Index of content:
Volume 134, Issue 3, September 2013
- PSYCHOLOGICAL ACOUSTICS 
134(2013); http://dx.doi.org/10.1121/1.4816410View Description Hide Description
Dynamic range compression is widely used to reduce the difference between the most and least intense portions of a signal. Such compression distorts the shape of the amplitude envelope of a signal, but it is unclear to what extent such distortions are actually perceivable by listeners. Here, the ability to distinguish between compressed and uncompressed versions of a noise vocoded sentence was initially measured in listeners with normal hearing while varying the threshold, ratio, attack, and release parameters. This narrow condition was selected in order to characterize perception under the most favorable listening conditions. The average behavioral sensitivity to compression was highly correlated to several acoustical indices of modulation depth. In particular, performance was highly correlated to the Euclidean distance between the modulation spectra of the uncompressed and compressed signals. Suggesting that this relationship is not restricted to the initial test conditions, the correlation remained largely unchanged both (1) when listeners with normal hearing were tested using a time-compressed version of the original signal, and (2) when listeners with impaired hearing were tested using the original signal. If this relationship generalizes to more ecologically valid conditions, it will provide a straightforward method for predicting the detectability of compression-induced distortions.
Effect of long-term training on sound localization performance with spectrally warped and band-limited head-related transfer functions134(2013); http://dx.doi.org/10.1121/1.4816543View Description Hide Description
Sound localization in the sagittal planes, including the ability to distinguish front from back, relies on spectral features caused by the filtering effects of the head, pinna, and torso. It is assumed that important spatial cues are encoded in the frequency range between 4 and 16 kHz. In this study, in a double-blind design and using audio-visual training covering the full 3-D space, normal-hearing listeners were trained 2 h per day over three weeks to localize sounds which were either band limited up to 8.5 kHz or spectrally warped from the range between 2.8 and 16 kHz to the range between 2.8 and 8.5 kHz. The training effect for the warped condition exceeded that for procedural task learning, suggesting a stable auditory recalibration due to the training. After the training, performance with band-limited sounds was better than that with warped ones. The results show that training can improve sound localization in cases where spectral cues have been reduced by band-limiting or remapped by warping. This suggests that hearing-impaired listeners, who have limited access to high frequencies, might also improve their localization ability when provided with spectrally warped or band-limited sounds and adequately trained on sound localization.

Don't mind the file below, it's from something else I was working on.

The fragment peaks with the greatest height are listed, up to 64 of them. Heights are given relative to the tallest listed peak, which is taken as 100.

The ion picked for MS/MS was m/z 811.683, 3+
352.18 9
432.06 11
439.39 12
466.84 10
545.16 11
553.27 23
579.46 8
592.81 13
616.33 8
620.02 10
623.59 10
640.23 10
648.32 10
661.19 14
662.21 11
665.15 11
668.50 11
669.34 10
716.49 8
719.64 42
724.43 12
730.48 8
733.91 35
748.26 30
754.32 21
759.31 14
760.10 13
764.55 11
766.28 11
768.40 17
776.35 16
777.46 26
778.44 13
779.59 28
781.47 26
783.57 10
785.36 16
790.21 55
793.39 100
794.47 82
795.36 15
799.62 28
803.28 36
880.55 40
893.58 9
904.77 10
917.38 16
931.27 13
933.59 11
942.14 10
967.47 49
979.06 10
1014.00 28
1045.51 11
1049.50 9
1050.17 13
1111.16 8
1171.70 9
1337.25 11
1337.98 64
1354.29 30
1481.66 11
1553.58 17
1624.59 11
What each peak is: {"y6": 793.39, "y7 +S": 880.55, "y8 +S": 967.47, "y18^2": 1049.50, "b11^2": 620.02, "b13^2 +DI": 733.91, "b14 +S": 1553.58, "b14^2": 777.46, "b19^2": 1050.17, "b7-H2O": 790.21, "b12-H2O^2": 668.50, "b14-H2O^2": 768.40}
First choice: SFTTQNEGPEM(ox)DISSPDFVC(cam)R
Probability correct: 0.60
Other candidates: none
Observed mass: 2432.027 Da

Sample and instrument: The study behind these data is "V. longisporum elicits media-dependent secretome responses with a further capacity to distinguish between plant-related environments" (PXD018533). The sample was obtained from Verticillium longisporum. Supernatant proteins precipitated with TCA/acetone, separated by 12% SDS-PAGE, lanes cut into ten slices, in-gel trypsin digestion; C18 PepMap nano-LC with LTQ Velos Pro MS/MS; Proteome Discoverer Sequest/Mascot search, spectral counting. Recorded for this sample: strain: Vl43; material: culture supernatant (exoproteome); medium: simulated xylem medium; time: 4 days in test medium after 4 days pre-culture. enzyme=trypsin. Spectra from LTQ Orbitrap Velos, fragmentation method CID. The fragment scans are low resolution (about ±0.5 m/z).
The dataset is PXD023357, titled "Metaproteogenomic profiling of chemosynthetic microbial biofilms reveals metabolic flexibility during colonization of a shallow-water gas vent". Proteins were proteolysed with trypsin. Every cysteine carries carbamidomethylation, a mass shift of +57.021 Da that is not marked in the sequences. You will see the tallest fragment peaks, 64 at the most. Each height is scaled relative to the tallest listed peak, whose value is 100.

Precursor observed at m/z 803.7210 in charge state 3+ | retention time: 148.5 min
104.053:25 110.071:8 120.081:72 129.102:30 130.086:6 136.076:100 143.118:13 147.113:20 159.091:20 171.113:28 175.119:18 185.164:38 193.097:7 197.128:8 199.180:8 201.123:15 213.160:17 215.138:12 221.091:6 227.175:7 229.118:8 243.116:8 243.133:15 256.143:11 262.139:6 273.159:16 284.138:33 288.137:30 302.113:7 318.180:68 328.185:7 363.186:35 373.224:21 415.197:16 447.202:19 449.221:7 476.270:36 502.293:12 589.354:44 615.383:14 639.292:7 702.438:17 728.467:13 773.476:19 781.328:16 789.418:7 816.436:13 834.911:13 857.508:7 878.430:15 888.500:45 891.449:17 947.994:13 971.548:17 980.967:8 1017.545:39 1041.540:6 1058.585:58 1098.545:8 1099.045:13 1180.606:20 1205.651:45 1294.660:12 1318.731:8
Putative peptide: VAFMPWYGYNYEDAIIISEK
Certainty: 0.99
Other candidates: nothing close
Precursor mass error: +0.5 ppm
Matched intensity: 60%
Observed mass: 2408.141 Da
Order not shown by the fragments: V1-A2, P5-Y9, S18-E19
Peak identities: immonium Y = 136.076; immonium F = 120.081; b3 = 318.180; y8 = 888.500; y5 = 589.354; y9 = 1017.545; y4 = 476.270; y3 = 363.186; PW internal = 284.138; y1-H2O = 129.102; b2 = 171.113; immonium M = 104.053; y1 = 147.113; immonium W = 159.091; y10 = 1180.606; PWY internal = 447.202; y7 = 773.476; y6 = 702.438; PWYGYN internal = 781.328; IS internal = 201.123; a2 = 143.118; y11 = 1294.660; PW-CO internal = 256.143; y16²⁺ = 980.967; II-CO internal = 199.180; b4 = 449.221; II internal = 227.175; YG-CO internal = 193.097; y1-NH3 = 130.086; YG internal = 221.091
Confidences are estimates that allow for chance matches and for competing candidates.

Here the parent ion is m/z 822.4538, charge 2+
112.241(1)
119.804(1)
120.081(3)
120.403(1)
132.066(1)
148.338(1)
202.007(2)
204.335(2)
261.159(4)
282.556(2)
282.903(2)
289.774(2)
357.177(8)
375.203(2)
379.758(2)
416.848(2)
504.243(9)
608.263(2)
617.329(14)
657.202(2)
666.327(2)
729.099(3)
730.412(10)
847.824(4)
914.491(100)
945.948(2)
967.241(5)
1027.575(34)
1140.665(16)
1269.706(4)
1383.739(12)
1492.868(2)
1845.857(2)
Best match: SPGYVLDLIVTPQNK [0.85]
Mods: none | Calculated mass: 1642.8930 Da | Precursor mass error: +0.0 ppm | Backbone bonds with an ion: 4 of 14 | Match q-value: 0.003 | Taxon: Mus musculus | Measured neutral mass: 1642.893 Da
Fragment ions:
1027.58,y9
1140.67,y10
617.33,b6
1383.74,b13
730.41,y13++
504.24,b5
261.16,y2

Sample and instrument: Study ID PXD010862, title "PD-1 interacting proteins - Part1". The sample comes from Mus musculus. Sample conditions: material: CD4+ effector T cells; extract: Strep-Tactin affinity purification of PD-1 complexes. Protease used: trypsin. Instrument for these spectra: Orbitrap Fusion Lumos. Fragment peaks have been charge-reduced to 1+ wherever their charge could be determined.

134(2013); http://dx.doi.org/10.1121/1.4817875View Description Hide Description
In recent years there has been growing interest in masking that cannot be attributed to interactions in the cochlea—so-called informational masking (IM). Similarity in the acoustic properties of target and masker and uncertainty regarding the masker are the two major factors identified with IM. These factors involve quite different manipulations of signals and are believed to entail fundamentally different processes resulting in IM. Here, however, evidence is presented that these factors affect IM through their mutual influence on a single factor—the information divergence of target and masker given by Simpson–Fitter's da [Lutfi et al. (2012). J. Acoust. Soc. Am. 132, EL109–113]. Four experiments are described involving multitone pattern discrimination, multi-talker word recognition, sound-source identification, and sound localization. In each case standard manipulations of masker uncertainty and target-masker similarity (including the covariation of target-masker frequencies) are found to have the same effect on performance provided they produce the same change in da . The function relating performance to da , moreover, appears to be linear with constant slope across listeners. The overriding dependence of IM on da is taken to reflect a general principle of perception that exploits differences in the statistical structure of signals to separate figure from ground.